It is an open question whether every Bezout domain is an elementary divisor domain. Apparently the expected answer among the experts is no, so this gives at least a conjectural answer to your question. For some information about this problem and other facts which may or may not hold for arbitrary Bezout domains, please see the recent paper by my colleague D.J. Lorenzini:

http://www.math.uga.edu/~lorenz/BezoutMay9.pdf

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Thanks, I like your notes. I realize that my question is somewhat different so i will re-ask it. –  Aaron Meyerowitz Dec 11 '10 at 6:16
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Based upon your examples, you may find it more natural to work with the slightly more general class of Prüfer domains (vs. Bezout domains) - i.e. finitely generated ideals$\:\ne 0$ are invertible (vs. principal). Prüfer domains are non-Noetherian generalizations of Dedekind domains. Their ubiquity stems from a remarkable confluence of interesting characterizations, e.g. CRT, or Gauss's Lemma for content ideals, or for ideals $\rm\ A\cap (B + C) = A\cap B + A\cap C\:,\: $ or $\rm\ (A + B)\ (A \cap B) = A\ B\ $ etc. It's been estimated that there are close to 100 such characterizations known, e.g. see my sci.math post for 30.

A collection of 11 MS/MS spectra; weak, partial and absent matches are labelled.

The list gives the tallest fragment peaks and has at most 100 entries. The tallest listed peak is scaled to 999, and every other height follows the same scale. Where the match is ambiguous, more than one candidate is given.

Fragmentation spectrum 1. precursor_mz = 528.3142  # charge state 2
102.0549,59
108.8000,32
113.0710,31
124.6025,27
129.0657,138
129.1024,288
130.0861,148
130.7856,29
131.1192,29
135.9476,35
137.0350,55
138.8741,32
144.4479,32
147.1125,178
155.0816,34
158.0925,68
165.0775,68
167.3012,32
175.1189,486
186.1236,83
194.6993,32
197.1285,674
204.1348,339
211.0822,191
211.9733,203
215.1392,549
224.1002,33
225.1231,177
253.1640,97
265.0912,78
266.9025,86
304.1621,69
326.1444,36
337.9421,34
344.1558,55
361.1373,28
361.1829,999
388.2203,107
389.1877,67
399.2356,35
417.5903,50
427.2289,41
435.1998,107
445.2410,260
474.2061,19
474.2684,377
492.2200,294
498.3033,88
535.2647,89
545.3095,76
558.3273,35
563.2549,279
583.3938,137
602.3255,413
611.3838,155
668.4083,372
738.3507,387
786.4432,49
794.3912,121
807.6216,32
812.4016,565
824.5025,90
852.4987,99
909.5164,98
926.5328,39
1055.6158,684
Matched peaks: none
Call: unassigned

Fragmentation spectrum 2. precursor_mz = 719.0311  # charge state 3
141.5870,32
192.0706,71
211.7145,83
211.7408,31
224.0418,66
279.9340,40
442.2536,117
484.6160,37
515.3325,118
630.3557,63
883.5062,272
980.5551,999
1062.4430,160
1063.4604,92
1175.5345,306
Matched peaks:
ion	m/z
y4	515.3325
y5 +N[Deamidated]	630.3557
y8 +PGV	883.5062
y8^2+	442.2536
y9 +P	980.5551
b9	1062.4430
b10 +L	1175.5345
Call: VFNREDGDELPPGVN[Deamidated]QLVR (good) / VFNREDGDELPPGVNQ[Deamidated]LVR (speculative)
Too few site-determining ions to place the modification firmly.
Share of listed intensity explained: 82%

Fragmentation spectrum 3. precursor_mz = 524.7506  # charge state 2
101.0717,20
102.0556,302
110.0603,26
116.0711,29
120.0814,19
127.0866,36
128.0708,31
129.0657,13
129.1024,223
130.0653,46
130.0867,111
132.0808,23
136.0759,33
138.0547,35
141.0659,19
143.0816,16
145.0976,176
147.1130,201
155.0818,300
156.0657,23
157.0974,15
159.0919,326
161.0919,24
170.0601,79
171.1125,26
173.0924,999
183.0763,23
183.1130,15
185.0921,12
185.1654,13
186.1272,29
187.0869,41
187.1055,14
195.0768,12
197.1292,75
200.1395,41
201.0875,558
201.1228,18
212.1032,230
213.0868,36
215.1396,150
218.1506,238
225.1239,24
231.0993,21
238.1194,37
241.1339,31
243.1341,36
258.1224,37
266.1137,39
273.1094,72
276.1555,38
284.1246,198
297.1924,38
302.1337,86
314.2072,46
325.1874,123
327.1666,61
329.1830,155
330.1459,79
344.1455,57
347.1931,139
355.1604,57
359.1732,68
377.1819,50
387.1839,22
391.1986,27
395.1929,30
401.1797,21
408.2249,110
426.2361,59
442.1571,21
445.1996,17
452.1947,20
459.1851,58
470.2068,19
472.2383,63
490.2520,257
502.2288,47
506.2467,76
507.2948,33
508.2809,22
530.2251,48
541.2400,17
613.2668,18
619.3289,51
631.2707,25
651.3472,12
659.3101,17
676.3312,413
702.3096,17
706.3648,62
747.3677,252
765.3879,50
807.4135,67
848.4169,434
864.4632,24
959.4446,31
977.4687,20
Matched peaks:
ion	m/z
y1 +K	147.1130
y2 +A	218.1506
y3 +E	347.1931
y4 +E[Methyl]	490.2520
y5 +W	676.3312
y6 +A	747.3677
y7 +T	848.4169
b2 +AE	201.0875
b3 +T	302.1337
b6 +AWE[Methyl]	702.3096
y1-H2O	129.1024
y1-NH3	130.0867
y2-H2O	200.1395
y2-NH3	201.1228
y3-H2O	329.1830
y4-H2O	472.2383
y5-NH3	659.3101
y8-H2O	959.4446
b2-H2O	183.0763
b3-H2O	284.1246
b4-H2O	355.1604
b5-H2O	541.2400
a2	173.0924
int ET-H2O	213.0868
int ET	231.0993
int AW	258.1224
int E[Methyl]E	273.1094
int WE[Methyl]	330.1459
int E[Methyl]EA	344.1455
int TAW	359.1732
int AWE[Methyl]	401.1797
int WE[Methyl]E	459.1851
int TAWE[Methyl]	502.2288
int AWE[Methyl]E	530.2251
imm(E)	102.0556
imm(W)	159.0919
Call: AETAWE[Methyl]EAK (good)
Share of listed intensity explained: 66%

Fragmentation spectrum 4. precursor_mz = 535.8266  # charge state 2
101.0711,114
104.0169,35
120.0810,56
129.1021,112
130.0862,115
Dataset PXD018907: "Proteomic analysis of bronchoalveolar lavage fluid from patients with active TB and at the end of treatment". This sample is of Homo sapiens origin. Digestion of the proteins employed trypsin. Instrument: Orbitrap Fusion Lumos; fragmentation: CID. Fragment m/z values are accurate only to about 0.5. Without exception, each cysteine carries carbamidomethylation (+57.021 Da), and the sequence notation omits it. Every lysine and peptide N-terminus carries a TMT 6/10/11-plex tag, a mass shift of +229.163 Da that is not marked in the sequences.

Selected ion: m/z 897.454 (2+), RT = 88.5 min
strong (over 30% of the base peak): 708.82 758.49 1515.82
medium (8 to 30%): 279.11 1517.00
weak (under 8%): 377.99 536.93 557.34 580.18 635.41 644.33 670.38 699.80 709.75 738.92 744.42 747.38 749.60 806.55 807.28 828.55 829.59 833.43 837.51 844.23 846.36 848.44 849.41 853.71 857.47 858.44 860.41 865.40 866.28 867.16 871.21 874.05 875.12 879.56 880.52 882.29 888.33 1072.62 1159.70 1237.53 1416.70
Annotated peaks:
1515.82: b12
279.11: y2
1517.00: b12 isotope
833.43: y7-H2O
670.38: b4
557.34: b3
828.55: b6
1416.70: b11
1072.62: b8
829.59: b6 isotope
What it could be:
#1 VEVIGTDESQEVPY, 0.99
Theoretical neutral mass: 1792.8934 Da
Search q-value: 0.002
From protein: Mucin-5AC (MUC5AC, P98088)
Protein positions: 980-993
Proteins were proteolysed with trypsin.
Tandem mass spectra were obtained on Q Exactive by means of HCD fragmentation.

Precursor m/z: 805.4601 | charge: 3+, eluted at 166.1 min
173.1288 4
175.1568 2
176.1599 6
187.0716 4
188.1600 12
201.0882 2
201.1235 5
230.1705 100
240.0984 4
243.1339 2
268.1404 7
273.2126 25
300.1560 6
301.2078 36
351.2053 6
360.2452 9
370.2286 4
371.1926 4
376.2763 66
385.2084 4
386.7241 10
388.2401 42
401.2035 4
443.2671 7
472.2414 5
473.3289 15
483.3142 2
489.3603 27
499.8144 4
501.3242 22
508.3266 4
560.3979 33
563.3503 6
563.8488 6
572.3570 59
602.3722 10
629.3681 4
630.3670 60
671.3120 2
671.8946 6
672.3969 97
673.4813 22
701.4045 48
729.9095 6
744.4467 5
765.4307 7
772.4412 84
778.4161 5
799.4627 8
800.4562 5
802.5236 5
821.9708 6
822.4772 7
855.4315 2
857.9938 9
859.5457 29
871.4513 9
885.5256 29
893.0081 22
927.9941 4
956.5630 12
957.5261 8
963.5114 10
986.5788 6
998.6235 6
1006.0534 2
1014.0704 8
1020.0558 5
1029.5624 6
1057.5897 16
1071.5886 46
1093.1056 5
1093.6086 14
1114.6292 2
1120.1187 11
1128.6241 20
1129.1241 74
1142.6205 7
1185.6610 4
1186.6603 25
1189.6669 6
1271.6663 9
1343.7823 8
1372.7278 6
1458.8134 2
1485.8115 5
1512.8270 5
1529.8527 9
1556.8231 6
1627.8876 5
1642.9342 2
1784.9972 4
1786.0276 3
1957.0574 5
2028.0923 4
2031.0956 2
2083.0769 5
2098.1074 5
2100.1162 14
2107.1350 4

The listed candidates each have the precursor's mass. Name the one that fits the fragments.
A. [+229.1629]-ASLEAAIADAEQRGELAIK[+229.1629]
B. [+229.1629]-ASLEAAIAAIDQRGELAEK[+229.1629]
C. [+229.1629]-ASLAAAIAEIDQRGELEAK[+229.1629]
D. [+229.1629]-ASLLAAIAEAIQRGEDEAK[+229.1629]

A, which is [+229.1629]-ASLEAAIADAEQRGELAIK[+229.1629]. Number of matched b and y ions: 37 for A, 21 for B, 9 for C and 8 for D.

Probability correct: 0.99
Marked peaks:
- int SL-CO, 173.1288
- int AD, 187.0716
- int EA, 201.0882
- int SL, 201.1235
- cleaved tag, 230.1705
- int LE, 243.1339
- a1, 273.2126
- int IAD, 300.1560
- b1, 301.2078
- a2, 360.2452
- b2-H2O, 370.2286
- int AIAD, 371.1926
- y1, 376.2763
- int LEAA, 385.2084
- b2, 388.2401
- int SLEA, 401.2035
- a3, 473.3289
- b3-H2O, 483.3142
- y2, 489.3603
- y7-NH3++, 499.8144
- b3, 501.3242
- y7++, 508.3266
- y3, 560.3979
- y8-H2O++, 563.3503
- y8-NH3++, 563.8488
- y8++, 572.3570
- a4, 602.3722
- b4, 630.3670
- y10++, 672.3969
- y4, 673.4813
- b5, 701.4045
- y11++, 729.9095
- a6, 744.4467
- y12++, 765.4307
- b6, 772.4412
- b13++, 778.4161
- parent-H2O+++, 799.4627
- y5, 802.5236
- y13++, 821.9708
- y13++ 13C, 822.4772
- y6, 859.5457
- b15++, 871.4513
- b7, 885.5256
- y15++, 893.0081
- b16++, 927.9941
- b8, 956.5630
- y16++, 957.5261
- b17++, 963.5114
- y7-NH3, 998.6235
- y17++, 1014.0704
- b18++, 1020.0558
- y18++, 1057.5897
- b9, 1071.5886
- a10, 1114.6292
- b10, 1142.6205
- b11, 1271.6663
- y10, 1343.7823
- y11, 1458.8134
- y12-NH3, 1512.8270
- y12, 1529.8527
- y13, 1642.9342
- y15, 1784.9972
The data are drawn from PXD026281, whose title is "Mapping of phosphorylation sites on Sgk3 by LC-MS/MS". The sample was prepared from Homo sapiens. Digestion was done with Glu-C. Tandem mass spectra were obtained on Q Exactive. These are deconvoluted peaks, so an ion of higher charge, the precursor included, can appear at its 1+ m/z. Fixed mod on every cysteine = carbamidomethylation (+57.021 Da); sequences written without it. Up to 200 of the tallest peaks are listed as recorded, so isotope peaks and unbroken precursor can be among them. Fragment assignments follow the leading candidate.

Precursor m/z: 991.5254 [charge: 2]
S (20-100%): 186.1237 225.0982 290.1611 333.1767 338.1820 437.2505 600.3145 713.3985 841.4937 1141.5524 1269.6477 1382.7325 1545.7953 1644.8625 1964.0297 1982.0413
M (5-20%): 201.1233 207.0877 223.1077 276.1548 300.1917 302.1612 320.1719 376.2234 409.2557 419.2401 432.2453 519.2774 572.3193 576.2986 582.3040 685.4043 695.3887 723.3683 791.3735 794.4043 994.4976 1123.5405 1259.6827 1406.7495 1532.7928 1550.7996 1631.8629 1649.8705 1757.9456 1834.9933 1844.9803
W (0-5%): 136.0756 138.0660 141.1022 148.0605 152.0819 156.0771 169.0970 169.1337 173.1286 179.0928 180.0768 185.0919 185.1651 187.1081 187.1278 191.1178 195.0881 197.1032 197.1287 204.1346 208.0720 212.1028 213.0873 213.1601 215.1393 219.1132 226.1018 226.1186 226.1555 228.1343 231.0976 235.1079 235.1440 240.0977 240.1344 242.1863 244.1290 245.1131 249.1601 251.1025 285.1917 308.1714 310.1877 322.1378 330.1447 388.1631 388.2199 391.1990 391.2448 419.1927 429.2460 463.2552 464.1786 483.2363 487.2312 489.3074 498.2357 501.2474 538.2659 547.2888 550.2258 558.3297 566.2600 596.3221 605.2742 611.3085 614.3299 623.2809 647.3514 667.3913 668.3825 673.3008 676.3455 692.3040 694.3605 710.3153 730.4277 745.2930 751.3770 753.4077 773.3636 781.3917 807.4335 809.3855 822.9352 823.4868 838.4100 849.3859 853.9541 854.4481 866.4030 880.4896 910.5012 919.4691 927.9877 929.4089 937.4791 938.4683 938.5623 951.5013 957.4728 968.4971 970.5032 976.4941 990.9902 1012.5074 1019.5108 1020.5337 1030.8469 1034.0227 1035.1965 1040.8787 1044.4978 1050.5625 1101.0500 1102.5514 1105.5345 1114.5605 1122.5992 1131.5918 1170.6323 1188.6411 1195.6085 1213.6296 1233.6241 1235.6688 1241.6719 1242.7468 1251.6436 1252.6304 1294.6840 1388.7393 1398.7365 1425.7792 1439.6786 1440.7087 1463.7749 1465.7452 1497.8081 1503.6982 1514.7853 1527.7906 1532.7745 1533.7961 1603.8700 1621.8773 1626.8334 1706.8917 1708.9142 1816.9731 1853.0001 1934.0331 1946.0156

As a simple example I'll give the natural Prüfer domain proof of a generalization of your example, viz. the ideal-theoretic $\:$ Freshman's Dream $\rm\ \ (A + B)^n = A^n + B^n\:.\: $ This identity is true for both arithmetic of $\:$ GCDs $\:$ and invertible ideals simply because, in both cases, multiplication is cancellative and addition is idempotent, i.e. $\rm\ A + A = A\ $ for ideals and $\rm\ (A,A) = A\ $ for GCDs. Combining these properties with the associative, commutative, distributive laws of addition and multiplication we obtain an extremely elementary high-school-level proof of the Freshman's Dream - which is best illustrated for $\rm\: n = 2\:,\:$ viz.

$\rm\quad\quad (A + B)^4 \ =\ A^4 + A^3 B + A^2 B^2 + AB^3 + B^4 $

$\rm\quad\quad\phantom{(A + B)^4 }\ =\ A^2\ (A^2 + AB + B^2) + (A^2 + AB + B^2)\ B^2 $

$\rm\quad\quad\phantom{(A + B)^4 }\ =\ (A^2 + B^2)\ \:(A + B)^2 $

So $\rm\ {(A + B)^2 }\ =\ \ A^2 + B^2\ $ if $\rm\ A+B\ $ is cancellative, e.g. if $\rm\ A+B = 1\ $ or if it's invertible.

The same proof generalizes for all $\rm\:n\:$ since, as above

$\rm\quad\quad (A + B)^{2n}\ =\ A^n\ (A^n + \cdots+ B^n) + (A^n +\cdots+ B^n)\ B^n $

$\rm\quad\quad\phantom{(A + B)^{2n}}\ =\ (A^n + B^n)\ (A + B)^n $

In the GCD case $\rm\ A+B\ := (A,B) = \gcd(A,B)\ $ for $\rm\:A,B\:$ in a GCD-domain, i.e. a domain where $\rm\: \gcd(A,B)\:$ exists for all $\rm\:A,B \ne 0,0\:$. Here too the Dream is true since $\rm\:(A,B)\:$ is cancellable, being nonzero in a domain. (Note: one can unify the GCD and ideal cases by employing Divisor Theory).

In fact this yields yet another characterization: a domain is Prufer iff it satisfies the Freshman's Dream for all finitely generated ideals. See said sci.math post for further discussion.